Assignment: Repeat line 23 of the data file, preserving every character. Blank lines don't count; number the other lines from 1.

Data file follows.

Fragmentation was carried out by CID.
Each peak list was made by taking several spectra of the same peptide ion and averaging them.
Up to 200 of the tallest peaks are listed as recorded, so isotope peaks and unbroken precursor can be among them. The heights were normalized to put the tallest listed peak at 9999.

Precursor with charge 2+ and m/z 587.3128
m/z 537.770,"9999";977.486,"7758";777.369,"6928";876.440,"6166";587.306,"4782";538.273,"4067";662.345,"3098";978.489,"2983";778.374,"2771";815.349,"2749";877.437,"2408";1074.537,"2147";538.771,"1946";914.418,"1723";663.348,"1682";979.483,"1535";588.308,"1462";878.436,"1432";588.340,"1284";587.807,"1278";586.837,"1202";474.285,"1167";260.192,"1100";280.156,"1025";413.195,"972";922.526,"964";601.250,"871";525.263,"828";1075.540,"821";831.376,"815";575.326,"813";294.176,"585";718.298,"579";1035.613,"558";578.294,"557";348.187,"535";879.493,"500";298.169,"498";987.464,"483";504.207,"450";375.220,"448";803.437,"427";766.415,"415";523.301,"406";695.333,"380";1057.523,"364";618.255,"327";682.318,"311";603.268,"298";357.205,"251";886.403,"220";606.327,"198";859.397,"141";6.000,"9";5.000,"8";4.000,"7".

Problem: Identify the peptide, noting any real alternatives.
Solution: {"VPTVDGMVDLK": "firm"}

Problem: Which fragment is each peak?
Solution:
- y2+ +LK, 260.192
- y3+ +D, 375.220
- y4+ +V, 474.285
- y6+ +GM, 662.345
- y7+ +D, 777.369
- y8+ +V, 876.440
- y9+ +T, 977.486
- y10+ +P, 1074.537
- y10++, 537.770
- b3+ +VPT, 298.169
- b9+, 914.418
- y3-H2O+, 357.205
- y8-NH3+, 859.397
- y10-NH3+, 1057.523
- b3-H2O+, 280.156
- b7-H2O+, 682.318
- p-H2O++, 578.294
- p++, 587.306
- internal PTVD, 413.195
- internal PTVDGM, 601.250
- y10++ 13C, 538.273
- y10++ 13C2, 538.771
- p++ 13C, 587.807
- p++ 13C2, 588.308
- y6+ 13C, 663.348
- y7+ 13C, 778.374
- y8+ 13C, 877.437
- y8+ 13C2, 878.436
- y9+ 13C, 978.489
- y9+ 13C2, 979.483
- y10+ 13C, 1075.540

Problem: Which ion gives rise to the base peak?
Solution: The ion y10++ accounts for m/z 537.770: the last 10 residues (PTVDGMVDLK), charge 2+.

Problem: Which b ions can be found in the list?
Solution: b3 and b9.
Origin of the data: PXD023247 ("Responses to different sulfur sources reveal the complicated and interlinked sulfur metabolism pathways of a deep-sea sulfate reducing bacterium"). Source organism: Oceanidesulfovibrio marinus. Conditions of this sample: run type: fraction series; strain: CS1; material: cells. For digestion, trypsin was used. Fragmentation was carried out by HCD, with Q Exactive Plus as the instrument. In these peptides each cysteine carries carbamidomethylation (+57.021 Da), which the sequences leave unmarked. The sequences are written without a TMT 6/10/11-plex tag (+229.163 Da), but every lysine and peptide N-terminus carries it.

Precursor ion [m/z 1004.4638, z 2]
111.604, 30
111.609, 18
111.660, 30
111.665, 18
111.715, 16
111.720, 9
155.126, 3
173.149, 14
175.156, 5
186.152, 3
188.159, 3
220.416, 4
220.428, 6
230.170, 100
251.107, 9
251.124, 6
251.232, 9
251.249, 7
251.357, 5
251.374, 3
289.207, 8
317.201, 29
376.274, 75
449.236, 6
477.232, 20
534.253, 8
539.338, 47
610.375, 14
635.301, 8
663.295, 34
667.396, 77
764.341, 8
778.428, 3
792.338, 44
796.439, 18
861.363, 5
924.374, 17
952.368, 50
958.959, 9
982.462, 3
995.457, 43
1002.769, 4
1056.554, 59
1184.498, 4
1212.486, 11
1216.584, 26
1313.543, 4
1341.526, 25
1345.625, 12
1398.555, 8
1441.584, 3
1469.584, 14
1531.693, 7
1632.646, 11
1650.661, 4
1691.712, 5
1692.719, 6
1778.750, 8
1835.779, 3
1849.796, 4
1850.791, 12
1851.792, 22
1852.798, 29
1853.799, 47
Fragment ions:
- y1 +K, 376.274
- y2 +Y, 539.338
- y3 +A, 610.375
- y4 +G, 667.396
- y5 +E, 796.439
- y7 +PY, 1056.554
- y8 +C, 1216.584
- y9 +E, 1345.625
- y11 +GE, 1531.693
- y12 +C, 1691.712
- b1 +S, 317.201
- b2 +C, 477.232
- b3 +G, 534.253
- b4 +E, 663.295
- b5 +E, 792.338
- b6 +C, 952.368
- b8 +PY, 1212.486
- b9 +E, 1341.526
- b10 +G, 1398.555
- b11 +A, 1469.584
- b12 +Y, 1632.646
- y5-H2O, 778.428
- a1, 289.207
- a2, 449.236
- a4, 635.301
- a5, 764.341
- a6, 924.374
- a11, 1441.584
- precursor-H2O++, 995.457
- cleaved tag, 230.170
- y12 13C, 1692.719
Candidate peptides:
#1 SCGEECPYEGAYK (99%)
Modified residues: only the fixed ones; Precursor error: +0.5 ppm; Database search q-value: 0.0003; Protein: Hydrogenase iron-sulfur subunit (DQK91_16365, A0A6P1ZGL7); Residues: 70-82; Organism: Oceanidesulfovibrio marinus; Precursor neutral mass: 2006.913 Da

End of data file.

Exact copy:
- y10-NH3+, 1057.523